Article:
MAY 21, 1887


Born at Mountain Hill, Northwest Territories, Gladstone, whose Blackfoot name meant “Many Guns,” grew up on the Kainai (Blood) Reserve in Alberta.  While the Kainai are part of the Blackfoot Confederation, his mother was Métis of Cree and Santee Sioux heritage.  He attended Indian Industrial School in Calgary where he learned printing.  In 1905, Gladstone returned to the Reserve.  After working as an interpreter, he married into the Kainai nation and became a successful farmer and rancher.  In 1949, he became president of the Indian Association of Alberta (IAA) and 3 times was its delegate to Ottawa.  On February 1, 1958, Gladstone was appointed to the Senate of Canada—2 years before Indians gained the right to vote in federal elections. He chaired the Standing Committee on Indian Affairs and sat on the 1959 joint committee to investigate Aboriginal affairs.  Gladstone retired from the Senate in March 1971 and died on September 4, 1971 in Fernie, British Columbia.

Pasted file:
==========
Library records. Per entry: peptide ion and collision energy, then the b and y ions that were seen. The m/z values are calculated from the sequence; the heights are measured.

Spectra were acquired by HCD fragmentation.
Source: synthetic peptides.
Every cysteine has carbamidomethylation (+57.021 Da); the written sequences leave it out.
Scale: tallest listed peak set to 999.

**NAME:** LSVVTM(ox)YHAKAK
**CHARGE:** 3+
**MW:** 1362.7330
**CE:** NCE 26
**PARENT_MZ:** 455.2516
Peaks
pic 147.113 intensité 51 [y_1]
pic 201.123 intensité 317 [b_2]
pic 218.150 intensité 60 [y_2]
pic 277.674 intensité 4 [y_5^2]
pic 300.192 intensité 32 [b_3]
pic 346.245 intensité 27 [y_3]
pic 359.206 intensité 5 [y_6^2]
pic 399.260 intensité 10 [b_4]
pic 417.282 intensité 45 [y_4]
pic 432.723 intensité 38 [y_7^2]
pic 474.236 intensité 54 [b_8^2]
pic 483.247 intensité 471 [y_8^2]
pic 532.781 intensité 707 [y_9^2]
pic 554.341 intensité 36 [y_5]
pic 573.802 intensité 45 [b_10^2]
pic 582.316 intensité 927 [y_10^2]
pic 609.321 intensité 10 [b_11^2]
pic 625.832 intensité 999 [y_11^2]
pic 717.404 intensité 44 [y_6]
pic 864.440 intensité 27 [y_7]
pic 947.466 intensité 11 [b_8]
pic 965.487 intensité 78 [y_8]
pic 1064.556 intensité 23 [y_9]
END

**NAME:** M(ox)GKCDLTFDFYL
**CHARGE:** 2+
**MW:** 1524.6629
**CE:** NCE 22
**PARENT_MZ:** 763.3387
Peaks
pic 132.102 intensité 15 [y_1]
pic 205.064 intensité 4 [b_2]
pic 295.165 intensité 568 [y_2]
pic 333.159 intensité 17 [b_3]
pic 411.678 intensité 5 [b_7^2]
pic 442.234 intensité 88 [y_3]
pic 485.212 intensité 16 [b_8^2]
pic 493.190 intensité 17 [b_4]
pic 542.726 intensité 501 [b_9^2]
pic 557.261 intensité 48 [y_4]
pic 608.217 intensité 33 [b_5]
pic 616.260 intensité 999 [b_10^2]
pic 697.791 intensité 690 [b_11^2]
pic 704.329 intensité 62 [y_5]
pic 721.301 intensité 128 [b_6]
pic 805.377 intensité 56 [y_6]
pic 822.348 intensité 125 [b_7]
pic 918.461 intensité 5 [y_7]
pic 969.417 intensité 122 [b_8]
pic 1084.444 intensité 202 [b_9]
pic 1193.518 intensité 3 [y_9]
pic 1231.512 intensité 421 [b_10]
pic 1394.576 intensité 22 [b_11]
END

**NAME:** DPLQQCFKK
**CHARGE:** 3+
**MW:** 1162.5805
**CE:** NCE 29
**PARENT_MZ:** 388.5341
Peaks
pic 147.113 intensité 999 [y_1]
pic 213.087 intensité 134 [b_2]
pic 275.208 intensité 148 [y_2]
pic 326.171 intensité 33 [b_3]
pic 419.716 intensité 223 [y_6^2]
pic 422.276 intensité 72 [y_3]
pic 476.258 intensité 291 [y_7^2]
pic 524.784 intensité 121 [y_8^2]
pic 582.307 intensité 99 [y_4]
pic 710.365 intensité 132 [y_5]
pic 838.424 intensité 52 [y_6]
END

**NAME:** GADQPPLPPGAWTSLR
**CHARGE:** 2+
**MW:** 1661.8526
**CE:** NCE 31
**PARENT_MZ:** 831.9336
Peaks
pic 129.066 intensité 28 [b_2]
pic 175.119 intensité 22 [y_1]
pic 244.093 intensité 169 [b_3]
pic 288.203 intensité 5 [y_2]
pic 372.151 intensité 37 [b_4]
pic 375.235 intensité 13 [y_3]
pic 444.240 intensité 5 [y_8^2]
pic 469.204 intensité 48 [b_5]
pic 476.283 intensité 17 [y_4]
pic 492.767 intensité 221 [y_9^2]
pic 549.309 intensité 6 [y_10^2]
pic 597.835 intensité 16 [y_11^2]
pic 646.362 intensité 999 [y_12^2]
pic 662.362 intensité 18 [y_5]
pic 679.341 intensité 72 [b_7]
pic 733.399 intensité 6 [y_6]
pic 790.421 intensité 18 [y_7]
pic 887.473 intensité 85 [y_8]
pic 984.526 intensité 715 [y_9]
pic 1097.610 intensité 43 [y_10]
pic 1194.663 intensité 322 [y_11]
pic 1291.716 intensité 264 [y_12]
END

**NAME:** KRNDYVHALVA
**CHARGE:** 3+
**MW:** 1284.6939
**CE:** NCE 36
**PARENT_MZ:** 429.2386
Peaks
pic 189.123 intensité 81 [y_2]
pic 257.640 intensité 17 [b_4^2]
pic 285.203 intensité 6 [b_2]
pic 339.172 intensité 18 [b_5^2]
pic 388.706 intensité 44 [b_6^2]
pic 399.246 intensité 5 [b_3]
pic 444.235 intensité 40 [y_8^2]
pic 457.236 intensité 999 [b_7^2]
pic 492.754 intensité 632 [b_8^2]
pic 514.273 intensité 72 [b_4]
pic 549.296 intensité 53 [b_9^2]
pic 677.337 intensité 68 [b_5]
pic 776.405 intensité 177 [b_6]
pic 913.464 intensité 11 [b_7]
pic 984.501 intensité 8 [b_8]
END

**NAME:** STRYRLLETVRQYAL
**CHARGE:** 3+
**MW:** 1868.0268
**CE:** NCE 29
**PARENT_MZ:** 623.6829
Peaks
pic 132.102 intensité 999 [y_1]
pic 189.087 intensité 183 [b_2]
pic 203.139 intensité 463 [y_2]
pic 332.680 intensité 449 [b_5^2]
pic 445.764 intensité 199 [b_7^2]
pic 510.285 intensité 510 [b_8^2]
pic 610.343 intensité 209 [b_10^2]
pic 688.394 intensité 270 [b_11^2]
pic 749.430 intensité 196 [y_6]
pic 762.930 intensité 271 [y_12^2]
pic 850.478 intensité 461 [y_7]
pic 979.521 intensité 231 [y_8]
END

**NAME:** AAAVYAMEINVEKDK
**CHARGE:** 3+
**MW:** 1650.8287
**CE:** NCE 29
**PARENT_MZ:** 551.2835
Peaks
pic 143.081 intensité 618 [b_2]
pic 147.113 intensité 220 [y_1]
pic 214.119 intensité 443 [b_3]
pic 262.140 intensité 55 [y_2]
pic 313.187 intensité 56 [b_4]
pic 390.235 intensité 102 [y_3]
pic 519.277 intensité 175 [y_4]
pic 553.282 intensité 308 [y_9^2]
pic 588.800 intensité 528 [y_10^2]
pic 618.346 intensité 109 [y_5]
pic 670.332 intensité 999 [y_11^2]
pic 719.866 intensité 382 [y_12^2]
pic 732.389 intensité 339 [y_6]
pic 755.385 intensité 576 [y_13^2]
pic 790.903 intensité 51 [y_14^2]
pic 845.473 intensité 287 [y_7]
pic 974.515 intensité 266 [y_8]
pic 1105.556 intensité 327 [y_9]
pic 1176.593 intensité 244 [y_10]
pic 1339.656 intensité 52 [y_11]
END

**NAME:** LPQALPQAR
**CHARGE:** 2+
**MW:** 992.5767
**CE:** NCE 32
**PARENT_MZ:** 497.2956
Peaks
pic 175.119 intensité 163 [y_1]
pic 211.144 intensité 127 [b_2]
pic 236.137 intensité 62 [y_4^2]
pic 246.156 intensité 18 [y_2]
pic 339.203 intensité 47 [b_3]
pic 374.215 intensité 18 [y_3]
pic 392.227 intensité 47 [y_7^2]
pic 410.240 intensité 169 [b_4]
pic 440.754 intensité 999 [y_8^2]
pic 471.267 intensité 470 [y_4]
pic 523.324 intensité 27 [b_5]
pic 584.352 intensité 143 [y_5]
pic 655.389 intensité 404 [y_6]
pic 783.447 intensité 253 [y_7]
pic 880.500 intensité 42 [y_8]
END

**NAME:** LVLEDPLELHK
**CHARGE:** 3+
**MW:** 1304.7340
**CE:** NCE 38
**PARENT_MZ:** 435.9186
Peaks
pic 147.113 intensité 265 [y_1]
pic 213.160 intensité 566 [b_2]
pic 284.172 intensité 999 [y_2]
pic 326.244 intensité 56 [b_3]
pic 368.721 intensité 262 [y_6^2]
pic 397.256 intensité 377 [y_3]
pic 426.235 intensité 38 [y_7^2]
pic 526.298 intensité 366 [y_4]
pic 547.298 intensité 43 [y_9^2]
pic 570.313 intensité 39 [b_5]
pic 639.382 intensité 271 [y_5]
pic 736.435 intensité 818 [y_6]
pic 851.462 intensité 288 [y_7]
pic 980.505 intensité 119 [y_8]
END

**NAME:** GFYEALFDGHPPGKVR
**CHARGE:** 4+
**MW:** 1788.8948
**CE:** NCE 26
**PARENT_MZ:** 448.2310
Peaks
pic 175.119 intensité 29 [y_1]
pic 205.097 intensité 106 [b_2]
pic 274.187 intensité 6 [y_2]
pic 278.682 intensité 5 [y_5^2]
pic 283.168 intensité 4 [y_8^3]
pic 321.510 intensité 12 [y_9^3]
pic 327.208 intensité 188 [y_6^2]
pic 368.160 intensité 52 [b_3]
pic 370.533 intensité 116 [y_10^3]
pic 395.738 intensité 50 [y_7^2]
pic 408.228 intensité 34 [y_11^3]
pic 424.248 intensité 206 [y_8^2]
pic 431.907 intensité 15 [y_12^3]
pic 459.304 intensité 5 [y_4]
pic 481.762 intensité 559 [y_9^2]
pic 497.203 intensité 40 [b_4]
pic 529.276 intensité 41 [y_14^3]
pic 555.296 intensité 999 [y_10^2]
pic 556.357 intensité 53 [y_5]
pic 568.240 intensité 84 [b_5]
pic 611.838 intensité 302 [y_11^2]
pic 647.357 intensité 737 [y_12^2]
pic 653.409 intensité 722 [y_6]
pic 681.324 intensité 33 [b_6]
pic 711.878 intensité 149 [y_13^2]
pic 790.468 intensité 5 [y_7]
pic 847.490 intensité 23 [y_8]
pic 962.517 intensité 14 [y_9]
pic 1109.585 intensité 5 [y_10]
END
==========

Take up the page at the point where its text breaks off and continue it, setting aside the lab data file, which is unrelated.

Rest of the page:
Source:  James Dempsey, “James Gladstone,” The Canadian Encyclopedia, 1/30/2008.  Retrieved 3/23/2020,
Photo:  Canadian Government, 1/1958.  Permissive Use.  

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